According to the chief executive of Australia’s largest independent real estate network, Ray Ellis, Labor’s plan to limit negative gearing to new homes and slash capital gains tax concessions by 50 per cent will have multiple negative impacts and potentially affect the most vulnerable in our community.
‘There will be an adverse impact on rental property affordability if supply is reduced as a result of investors choosing more tax effective investments,’ said Mr Ellis.
‘And Labor will be hitting hard average Australians who use negative gearing as a retirement savings plan. Make no mistake, the average property investor is not a multi-millionaire, it’s a person who owns just one investment property and has an income under $80,000.’
Negative gearing presents one of the accessible opportunities for middle-income earners to build wealth for the future. With house price growth anticipated to slow significantly in 2016, and for the foreseeable near future, a 50 per cent reduction in the existing capital gains tax discount could result in many investors seeing real estate investment as too risky. With investors already at record lows in the marketplace, a negative impact on rental housing stock could be a very real risk.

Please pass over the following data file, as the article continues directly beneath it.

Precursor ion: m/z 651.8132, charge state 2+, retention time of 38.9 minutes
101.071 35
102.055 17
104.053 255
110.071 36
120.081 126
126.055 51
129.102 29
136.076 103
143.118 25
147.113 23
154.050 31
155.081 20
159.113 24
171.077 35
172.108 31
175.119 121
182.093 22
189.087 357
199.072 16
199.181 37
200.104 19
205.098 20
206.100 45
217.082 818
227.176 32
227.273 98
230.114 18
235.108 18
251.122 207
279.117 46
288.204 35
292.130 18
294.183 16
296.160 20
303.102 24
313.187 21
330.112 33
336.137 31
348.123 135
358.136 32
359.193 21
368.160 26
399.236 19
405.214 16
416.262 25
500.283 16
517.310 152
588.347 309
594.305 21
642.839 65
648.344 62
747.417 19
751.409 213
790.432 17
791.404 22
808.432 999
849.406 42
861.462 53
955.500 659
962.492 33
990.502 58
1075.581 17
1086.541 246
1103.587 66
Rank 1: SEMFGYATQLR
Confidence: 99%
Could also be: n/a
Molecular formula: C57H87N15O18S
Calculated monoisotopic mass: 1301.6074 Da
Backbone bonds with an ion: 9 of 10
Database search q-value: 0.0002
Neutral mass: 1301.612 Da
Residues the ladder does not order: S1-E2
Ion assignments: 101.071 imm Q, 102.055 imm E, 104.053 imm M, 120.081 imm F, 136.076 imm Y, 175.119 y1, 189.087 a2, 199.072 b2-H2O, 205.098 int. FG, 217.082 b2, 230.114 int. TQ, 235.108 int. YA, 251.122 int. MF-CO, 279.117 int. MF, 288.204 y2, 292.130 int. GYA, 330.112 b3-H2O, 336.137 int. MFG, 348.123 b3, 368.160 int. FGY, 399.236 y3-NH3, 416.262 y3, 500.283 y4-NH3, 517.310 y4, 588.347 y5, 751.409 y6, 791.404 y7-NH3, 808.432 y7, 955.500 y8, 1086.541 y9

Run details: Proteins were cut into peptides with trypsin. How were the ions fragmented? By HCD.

When the Hawke Labor Government abolished negative gearing in 1985, investors and renters, particularly in Sydney and Perth, felt the impact acutely. By 1987, when cabinet was considering the restoration of negative gearing, then Treasurer Paul Keating suggested the 1985 abolition had caused investors to leave the market.
‘The potential outcome of such a policy would be that existing investors will hold properties for longer, making things harder for homebuyers, and we would have one of the highest capital gains taxes in the world’ said Mr Ellis.
‘As First National Real Estate has long argued, the Government should instead abolish Stamp Duty, which is an inefficient and harmful tax that hurts not just homebuyers but the whole economy’.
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